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African countries have prioritized the attainment of targets relating to Universal Health Coverage (UHC), Health Security (HSE) and Coverage of Health Determinants (CHD)to attain their health goals. Given resource constraints, it is important to prioritize implementation of health service interventions with the highest impact. This is important to be identified across age cohorts and public health functions of health promotion, disease prevention, diagnostics, curative, rehabilitative and palliative interventions. We therefore explored the published evidence on the effectiveness of existing health service interventions addressing the diseases and conditions of concern in the Africa Region, for each age cohort and the public health functions. Six public health and economic evaluation databases, reports and grey literature were searched. A total of 151 studies and 357 interventions were identified across different health program areas, public health functions and age cohorts. Of the studies, most were carried out in the African region (43.5%), on communicable diseases (50.6%), and non-communicable diseases (36.4%). Majority of interventions are domiciled in the health promotion, disease prevention and curative functions, covering all age cohorts though the elderly cohort was least represented. Neonatal and communicable conditions dominated disease burden in the early years of life and non-communicable conditions in the later years. A menu of health interventions that are most effective at averting disease and conditions of concern across life course in the African region is therefore consolidated. These represent a comprehensive evidence-based set of interventions for prioritization by decision makers to attain desired health goals. At a country level, we also identify principles for identifying priority interventions, being the targeting of higher implementation coverage of existing interventions, combining interventions across all the public health functions-not focusing on a few functions, provision of subsidies or free interventions and prioritizing early identification of high-risk populations and communities represent these principles.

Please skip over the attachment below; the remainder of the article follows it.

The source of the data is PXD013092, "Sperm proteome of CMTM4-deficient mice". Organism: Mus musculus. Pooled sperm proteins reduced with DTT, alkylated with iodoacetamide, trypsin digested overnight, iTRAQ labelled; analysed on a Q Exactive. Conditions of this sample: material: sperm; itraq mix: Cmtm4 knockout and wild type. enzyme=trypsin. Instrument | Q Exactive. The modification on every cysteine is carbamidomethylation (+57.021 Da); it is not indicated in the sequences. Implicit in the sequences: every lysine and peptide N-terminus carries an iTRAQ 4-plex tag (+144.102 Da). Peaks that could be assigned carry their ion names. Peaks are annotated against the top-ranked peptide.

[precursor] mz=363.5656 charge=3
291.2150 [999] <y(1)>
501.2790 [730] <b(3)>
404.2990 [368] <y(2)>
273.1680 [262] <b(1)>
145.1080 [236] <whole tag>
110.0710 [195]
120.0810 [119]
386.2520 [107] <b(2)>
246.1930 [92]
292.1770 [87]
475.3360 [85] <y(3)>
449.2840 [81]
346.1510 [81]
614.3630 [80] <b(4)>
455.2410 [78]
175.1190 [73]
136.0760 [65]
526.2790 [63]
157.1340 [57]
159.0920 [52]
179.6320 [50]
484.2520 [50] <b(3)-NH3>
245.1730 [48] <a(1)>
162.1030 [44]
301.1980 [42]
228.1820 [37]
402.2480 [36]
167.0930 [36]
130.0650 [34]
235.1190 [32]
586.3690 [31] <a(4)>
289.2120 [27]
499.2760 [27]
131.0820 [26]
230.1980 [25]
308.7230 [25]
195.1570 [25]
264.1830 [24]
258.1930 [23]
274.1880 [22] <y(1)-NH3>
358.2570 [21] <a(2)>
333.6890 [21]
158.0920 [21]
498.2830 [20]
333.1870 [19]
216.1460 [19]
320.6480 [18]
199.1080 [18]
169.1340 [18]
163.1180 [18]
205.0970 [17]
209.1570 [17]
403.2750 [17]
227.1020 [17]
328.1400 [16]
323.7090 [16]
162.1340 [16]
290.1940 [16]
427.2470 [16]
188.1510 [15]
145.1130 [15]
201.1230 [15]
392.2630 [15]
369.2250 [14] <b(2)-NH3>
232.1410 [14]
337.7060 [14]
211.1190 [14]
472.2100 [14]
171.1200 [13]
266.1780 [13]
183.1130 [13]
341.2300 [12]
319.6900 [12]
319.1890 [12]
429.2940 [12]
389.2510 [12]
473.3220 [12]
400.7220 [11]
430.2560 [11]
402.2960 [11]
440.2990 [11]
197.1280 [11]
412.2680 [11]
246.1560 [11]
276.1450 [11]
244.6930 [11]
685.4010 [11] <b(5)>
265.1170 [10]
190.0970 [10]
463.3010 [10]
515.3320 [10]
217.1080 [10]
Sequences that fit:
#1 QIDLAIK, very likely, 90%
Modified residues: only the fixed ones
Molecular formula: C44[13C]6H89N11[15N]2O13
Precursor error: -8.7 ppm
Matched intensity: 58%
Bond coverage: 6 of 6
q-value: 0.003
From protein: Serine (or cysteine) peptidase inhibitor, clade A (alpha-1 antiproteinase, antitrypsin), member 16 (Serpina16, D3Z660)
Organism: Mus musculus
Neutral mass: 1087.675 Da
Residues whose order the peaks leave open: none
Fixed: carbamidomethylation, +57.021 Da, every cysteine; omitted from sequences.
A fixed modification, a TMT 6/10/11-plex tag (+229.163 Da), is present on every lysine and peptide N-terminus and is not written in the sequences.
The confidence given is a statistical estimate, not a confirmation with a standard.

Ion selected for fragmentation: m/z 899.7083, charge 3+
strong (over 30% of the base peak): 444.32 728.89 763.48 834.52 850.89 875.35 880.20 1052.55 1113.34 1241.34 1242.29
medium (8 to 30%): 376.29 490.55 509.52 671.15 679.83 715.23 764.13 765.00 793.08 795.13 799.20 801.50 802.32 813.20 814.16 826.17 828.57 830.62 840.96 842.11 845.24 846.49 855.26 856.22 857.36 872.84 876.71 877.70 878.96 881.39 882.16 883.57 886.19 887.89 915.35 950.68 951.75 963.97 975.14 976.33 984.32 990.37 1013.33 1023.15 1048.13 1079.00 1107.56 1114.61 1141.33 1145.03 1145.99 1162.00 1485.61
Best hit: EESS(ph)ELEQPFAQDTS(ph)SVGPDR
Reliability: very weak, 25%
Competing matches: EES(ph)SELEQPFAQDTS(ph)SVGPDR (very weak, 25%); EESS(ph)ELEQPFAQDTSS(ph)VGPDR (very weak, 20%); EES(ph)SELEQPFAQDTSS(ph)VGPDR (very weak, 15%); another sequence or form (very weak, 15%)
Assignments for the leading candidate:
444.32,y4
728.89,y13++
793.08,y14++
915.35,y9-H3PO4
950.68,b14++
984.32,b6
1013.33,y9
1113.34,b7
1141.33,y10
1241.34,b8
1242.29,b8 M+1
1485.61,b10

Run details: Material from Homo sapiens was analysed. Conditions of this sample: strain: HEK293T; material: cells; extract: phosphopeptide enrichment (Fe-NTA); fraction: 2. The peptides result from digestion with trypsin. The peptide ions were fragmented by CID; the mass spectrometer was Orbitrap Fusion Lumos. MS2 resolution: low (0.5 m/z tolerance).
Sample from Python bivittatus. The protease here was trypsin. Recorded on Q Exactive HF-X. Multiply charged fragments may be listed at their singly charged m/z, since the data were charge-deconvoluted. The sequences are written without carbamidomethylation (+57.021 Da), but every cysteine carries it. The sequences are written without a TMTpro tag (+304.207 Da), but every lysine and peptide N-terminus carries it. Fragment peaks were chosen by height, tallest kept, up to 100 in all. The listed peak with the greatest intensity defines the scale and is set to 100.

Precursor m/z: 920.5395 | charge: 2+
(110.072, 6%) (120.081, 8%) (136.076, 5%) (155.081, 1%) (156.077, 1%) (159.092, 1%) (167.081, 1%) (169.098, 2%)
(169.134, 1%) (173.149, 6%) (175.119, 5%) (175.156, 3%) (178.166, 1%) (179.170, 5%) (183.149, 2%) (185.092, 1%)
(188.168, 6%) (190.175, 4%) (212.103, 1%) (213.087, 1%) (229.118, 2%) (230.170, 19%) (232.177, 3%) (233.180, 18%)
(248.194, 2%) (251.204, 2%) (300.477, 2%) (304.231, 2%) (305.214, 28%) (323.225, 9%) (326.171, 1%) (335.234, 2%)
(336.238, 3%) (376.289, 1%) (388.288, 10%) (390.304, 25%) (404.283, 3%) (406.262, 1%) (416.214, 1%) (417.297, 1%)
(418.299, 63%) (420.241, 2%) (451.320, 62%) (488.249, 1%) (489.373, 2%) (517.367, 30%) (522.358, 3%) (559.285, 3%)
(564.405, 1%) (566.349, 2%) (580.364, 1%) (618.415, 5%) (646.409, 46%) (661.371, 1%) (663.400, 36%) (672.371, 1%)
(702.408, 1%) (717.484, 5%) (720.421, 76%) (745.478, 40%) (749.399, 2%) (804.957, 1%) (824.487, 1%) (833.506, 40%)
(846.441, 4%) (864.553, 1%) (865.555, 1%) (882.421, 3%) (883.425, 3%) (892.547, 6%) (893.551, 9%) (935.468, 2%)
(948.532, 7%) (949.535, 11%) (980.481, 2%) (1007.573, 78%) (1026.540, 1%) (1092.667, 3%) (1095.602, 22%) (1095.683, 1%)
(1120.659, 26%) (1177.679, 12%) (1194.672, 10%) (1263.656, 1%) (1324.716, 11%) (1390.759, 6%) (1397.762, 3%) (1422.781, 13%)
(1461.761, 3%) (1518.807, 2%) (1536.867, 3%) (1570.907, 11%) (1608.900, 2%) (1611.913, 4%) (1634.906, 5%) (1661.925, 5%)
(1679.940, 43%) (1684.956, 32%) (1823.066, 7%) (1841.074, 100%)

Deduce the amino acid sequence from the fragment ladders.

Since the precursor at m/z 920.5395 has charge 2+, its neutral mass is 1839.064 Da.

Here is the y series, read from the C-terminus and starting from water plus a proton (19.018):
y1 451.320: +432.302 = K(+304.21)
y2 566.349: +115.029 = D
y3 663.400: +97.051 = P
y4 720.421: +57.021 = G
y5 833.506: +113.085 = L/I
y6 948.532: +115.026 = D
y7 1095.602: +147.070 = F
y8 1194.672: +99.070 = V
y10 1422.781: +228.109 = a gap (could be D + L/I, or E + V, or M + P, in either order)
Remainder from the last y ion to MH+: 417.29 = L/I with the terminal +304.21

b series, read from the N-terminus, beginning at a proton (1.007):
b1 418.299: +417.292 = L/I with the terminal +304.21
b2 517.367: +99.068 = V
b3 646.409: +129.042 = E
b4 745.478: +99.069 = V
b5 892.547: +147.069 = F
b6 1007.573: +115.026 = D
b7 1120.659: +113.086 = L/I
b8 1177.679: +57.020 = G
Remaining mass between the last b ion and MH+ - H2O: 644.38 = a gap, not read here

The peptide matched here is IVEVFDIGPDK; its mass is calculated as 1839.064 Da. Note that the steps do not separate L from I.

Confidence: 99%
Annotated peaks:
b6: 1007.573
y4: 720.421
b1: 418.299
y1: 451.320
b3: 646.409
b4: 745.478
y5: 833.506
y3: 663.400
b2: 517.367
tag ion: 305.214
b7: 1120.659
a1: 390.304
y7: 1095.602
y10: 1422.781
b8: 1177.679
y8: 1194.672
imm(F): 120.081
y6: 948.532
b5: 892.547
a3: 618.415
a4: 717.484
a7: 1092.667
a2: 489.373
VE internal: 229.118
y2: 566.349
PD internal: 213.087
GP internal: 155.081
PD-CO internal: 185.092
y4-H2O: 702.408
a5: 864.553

Original publication





PLOS global public health

Publication Date





Data Analytics and Knowledge Management, World Health Organization (WHO) Regional Office for Africa, Brazzaville, Republic of Congo.